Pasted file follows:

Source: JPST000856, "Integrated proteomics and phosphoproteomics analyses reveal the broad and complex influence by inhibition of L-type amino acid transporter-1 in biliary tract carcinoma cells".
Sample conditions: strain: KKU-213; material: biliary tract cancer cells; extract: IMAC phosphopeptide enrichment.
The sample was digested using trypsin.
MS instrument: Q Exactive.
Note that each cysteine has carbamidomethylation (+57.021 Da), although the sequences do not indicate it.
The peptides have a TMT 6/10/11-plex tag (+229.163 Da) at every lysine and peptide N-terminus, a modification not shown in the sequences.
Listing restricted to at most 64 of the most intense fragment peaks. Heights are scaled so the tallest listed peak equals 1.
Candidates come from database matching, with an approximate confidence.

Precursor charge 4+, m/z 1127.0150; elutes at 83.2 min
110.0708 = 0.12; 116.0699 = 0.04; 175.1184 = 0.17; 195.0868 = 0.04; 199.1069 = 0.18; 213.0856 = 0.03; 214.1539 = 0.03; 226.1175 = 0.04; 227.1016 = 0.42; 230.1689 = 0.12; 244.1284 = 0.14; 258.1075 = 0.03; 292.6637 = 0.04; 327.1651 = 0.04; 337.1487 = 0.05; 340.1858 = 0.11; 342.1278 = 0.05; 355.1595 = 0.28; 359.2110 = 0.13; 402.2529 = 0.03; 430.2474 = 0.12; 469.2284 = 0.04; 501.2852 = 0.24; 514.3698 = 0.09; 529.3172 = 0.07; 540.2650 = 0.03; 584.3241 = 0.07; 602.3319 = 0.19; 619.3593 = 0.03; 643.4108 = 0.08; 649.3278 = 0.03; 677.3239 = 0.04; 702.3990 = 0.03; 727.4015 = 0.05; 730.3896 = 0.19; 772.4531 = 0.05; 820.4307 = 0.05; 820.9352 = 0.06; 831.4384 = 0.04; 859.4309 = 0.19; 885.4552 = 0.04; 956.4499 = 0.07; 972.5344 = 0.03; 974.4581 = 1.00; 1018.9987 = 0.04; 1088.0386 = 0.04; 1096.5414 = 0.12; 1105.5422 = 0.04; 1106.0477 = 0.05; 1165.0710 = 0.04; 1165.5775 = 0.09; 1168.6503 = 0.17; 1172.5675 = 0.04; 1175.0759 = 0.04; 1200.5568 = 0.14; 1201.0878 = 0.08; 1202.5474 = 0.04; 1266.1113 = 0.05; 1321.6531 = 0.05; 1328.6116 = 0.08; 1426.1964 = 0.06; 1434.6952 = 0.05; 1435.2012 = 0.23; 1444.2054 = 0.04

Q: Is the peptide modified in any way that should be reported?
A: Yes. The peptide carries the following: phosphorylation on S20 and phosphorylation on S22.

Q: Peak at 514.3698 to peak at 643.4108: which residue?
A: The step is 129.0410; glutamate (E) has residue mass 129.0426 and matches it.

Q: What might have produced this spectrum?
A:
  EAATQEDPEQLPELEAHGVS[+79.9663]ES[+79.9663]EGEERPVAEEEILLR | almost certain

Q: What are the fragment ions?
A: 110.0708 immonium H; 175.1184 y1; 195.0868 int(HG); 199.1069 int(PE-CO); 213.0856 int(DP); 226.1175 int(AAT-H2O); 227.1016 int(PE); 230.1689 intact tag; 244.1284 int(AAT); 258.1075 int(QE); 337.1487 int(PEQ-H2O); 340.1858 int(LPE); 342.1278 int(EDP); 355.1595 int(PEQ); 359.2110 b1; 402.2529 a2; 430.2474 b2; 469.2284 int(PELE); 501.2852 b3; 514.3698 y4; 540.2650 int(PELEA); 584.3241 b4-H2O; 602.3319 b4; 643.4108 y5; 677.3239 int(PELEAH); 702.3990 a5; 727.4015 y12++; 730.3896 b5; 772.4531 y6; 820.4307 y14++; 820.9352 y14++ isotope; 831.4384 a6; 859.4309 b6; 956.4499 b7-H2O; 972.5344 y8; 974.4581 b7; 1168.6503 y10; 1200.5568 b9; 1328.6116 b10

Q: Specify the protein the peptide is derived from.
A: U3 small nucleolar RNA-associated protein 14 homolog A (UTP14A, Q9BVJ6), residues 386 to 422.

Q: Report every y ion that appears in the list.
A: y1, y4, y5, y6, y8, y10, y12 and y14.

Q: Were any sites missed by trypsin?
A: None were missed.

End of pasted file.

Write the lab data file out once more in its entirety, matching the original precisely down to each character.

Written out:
Source: JPST000856, "Integrated proteomics and phosphoproteomics analyses reveal the broad and complex influence by inhibition of L-type amino acid transporter-1 in biliary tract carcinoma cells".
Sample conditions: strain: KKU-213; material: biliary tract cancer cells; extract: IMAC phosphopeptide enrichment.
The sample was digested using trypsin.
MS instrument: Q Exactive.
Note that each cysteine has carbamidomethylation (+57.021 Da), although the sequences do not indicate it.
The peptides have a TMT 6/10/11-plex tag (+229.163 Da) at every lysine and peptide N-terminus, a modification not shown in the sequences.
Listing restricted to at most 64 of the most intense fragment peaks. Heights are scaled so the tallest listed peak equals 1.
Candidates come from database matching, with an approximate confidence.

Precursor charge 4+, m/z 1127.0150; elutes at 83.2 min
110.0708 = 0.12; 116.0699 = 0.04; 175.1184 = 0.17; 195.0868 = 0.04; 199.1069 = 0.18; 213.0856 = 0.03; 214.1539 = 0.03; 226.1175 = 0.04; 227.1016 = 0.42; 230.1689 = 0.12; 244.1284 = 0.14; 258.1075 = 0.03; 292.6637 = 0.04; 327.1651 = 0.04; 337.1487 = 0.05; 340.1858 = 0.11; 342.1278 = 0.05; 355.1595 = 0.28; 359.2110 = 0.13; 402.2529 = 0.03; 430.2474 = 0.12; 469.2284 = 0.04; 501.2852 = 0.24; 514.3698 = 0.09; 529.3172 = 0.07; 540.2650 = 0.03; 584.3241 = 0.07; 602.3319 = 0.19; 619.3593 = 0.03; 643.4108 = 0.08; 649.3278 = 0.03; 677.3239 = 0.04; 702.3990 = 0.03; 727.4015 = 0.05; 730.3896 = 0.19; 772.4531 = 0.05; 820.4307 = 0.05; 820.9352 = 0.06; 831.4384 = 0.04; 859.4309 = 0.19; 885.4552 = 0.04; 956.4499 = 0.07; 972.5344 = 0.03; 974.4581 = 1.00; 1018.9987 = 0.04; 1088.0386 = 0.04; 1096.5414 = 0.12; 1105.5422 = 0.04; 1106.0477 = 0.05; 1165.0710 = 0.04; 1165.5775 = 0.09; 1168.6503 = 0.17; 1172.5675 = 0.04; 1175.0759 = 0.04; 1200.5568 = 0.14; 1201.0878 = 0.08; 1202.5474 = 0.04; 1266.1113 = 0.05; 1321.6531 = 0.05; 1328.6116 = 0.08; 1426.1964 = 0.06; 1434.6952 = 0.05; 1435.2012 = 0.23; 1444.2054 = 0.04

Q: Is the peptide modified in any way that should be reported?
A: Yes. The peptide carries the following: phosphorylation on S20 and phosphorylation on S22.

Q: Peak at 514.3698 to peak at 643.4108: which residue?
A: The step is 129.0410; glutamate (E) has residue mass 129.0426 and matches it.

Q: What might have produced this spectrum?
A:
  EAATQEDPEQLPELEAHGVS[+79.9663]ES[+79.9663]EGEERPVAEEEILLR | almost certain

Q: What are the fragment ions?
A: 110.0708 immonium H; 175.1184 y1; 195.0868 int(HG); 199.1069 int(PE-CO); 213.0856 int(DP); 226.1175 int(AAT-H2O); 227.1016 int(PE); 230.1689 intact tag; 244.1284 int(AAT); 258.1075 int(QE); 337.1487 int(PEQ-H2O); 340.1858 int(LPE); 342.1278 int(EDP); 355.1595 int(PEQ); 359.2110 b1; 402.2529 a2; 430.2474 b2; 469.2284 int(PELE); 501.2852 b3; 514.3698 y4; 540.2650 int(PELEA); 584.3241 b4-H2O; 602.3319 b4; 643.4108 y5; 677.3239 int(PELEAH); 702.3990 a5; 727.4015 y12++; 730.3896 b5; 772.4531 y6; 820.4307 y14++; 820.9352 y14++ isotope; 831.4384 a6; 859.4309 b6; 956.4499 b7-H2O; 972.5344 y8; 974.4581 b7; 1168.6503 y10; 1200.5568 b9; 1328.6116 b10

Q: Specify the protein the peptide is derived from.
A: U3 small nucleolar RNA-associated protein 14 homolog A (UTP14A, Q9BVJ6), residues 386 to 422.

Q: Report every y ion that appears in the list.
A: y1, y4, y5, y6, y8, y10, y12 and y14.

Q: Were any sites missed by trypsin?
A: None were missed.